In United States v.Albertini, 472 U.S. 675 (1985), the Supreme Court ruled that a man could be convicted under federal law for entering a military base during an open house event because he had been barred from reentering the base years earlier. It was not an infringement of his First Amendments rights because an open house on a military base is not con- sidered a public forum and, as a result of his previous actions and subsequent receipt of a bar letter, he could be consid- ered a threat to national security.

In 1972 James Albertini had received a “bar letter” from the commander of Hickam Air Force Base in Hawaii forbidding him from entering the base without written permission after Albertini and a companion had gone on base and poured animal blood on military documents. When Albertini returned with some friends during the base’s open house nine years later, he engaged in a peaceful demonstration in front of a B-52 bomber display and had taken pictures but otherwise had not disrupted the activities. Albertini and his companions were escorted off base, and Albertini was convicted in federal district court of violating Title 18 U.S.C. 1382, which makes it unlawful to reenter a military base after being “ordered not to reenter by any officer in command or charge thereof.” The court of appeals reversed, finding that Albertini had a First Amendment right to set foot on base because it temporarily had become a public forum during open house day. The Court reversed and remanded the case.

Justice Sandra Day O’Connor wrote the decision for the Court, which centered on what she considered to be the plain meaning of the statute under which the base commander had issued the bar letter. She did not think the letter was invalidated by the passage of time, by the fact that the base was having an open house, or by Albertini’s subjective belief that his attendance was legal. She rejected the idea that the base was converted into an open forum simply because it had an open house. She observed that the law under which the bar letter had been issued was “content-neutral and serves a significant Government interest by barring entry to a military base by persons whose previous conduct demonstrates that they are a threat to security.” She thought the law could be justified as consistent with the First Amendment, writing: “The First Amendment does not bar application of a neutral regulation that incidentally burdens speech merely because a party contends that allowing an exception in the particular case will not threaten important government interests.”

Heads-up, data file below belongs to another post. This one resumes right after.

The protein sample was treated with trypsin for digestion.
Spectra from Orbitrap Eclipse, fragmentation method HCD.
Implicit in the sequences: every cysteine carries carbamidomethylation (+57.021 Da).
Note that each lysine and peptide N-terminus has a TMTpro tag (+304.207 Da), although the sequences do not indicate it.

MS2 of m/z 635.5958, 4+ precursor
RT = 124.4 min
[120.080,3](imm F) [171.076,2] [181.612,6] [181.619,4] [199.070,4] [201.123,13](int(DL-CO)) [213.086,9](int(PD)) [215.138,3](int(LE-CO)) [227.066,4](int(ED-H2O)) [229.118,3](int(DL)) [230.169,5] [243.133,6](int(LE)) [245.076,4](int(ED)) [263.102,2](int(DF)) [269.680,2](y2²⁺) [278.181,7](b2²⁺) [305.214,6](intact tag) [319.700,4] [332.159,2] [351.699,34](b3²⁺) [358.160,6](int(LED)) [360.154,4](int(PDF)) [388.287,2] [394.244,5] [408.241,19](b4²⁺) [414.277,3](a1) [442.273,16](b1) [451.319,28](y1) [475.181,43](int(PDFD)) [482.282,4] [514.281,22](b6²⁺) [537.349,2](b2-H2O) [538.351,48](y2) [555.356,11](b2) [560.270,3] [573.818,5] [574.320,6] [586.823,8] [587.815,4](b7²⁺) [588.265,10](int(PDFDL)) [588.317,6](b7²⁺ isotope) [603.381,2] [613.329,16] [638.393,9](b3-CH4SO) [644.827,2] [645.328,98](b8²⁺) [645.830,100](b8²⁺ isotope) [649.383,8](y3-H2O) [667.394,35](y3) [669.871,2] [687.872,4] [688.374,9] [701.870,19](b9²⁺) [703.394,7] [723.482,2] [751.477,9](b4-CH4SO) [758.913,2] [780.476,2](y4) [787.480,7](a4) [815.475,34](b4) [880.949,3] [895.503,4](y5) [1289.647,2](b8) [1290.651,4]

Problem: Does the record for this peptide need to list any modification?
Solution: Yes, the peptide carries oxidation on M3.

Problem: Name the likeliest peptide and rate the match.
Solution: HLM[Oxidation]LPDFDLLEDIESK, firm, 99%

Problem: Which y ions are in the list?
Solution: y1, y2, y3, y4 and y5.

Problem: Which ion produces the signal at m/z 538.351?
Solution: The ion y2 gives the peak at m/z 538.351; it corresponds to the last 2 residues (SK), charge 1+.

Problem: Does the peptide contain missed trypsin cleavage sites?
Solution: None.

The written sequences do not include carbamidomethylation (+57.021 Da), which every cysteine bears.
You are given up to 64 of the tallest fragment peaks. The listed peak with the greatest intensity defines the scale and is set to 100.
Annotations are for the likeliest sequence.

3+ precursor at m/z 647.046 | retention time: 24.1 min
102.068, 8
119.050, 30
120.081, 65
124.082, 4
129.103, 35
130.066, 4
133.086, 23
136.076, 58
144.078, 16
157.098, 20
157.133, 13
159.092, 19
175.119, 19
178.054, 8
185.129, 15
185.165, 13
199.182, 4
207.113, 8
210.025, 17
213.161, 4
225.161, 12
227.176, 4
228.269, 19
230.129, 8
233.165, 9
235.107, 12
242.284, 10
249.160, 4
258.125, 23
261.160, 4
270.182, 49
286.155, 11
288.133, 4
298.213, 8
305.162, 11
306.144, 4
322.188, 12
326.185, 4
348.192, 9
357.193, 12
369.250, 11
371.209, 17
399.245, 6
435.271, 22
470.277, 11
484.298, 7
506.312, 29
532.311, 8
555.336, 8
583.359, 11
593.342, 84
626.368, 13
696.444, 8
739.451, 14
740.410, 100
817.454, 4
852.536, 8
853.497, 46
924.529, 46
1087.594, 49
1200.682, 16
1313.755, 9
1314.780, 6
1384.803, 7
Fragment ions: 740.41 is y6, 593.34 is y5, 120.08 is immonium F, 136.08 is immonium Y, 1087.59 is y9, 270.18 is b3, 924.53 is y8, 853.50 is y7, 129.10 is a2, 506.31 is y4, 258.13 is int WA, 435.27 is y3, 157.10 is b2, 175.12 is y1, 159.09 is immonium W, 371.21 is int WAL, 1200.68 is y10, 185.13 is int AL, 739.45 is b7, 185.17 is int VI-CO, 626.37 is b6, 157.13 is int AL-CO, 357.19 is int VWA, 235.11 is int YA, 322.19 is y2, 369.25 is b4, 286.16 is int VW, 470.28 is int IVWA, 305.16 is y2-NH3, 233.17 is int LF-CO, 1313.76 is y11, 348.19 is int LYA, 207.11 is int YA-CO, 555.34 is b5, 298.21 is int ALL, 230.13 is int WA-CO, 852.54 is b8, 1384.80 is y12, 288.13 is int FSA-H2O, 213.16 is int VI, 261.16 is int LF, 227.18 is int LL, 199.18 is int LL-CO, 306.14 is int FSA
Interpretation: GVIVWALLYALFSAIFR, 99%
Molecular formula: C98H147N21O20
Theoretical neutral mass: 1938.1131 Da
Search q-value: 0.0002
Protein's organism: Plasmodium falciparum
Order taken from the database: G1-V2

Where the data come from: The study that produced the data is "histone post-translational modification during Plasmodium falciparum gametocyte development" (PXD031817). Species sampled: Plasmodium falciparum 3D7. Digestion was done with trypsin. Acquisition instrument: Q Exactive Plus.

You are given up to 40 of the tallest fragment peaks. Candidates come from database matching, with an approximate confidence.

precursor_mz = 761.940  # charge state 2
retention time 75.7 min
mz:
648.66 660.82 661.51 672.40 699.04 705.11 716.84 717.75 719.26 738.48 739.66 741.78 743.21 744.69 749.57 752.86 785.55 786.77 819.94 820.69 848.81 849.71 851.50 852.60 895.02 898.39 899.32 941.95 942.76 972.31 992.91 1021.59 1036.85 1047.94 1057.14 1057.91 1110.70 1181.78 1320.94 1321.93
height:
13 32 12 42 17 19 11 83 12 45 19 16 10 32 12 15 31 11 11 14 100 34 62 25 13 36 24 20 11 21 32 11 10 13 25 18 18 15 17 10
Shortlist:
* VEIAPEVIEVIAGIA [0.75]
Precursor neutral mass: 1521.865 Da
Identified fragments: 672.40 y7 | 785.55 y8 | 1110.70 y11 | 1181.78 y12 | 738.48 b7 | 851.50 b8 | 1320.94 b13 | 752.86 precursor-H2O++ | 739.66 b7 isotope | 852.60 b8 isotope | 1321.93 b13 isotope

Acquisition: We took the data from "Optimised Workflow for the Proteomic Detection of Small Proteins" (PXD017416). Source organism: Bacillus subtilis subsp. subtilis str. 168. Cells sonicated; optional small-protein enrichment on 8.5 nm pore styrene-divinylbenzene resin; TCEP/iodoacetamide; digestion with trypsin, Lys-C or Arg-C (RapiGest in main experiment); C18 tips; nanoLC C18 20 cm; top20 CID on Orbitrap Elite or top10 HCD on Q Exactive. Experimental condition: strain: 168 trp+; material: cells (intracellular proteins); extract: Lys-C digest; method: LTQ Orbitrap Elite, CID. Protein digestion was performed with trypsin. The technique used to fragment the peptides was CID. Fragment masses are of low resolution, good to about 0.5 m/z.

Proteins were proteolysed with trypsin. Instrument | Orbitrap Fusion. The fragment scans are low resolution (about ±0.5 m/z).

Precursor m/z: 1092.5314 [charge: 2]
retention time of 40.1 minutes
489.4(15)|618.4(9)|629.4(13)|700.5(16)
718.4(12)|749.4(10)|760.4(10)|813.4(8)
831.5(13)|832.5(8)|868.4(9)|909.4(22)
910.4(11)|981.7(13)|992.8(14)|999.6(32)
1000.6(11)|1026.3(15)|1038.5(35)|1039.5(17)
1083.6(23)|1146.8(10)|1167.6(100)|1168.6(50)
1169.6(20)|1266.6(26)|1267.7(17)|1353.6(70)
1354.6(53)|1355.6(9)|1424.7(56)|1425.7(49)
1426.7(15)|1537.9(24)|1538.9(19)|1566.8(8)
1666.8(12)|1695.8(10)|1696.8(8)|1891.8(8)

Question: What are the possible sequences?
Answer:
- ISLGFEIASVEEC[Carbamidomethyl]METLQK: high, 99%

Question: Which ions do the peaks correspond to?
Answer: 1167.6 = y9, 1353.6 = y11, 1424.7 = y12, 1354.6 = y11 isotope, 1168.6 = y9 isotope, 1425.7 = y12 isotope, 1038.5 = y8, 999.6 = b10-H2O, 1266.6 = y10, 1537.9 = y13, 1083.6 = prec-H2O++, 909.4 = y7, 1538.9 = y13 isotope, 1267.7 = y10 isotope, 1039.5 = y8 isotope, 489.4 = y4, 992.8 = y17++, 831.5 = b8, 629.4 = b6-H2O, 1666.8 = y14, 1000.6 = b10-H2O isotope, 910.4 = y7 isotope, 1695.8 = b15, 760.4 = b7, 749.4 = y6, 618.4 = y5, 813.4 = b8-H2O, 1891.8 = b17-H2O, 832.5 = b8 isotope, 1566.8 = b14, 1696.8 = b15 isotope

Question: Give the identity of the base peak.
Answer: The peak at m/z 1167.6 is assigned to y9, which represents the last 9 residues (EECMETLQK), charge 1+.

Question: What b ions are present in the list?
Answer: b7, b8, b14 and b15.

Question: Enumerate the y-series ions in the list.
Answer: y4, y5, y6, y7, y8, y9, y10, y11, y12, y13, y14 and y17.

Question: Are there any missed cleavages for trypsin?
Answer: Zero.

In a dissent joined by William J. Brennan Jr. and Thurgood Marshall, Justice John Paul Stevens indicated that he did not believe Congress had intended to punish visits to a military reservation under the circumstances of this case. He thought the law was chiefly intended to apply to trespasses rather than to individuals visiting during an open house. He also focused on the length of time that had passed since the commander had issued the order.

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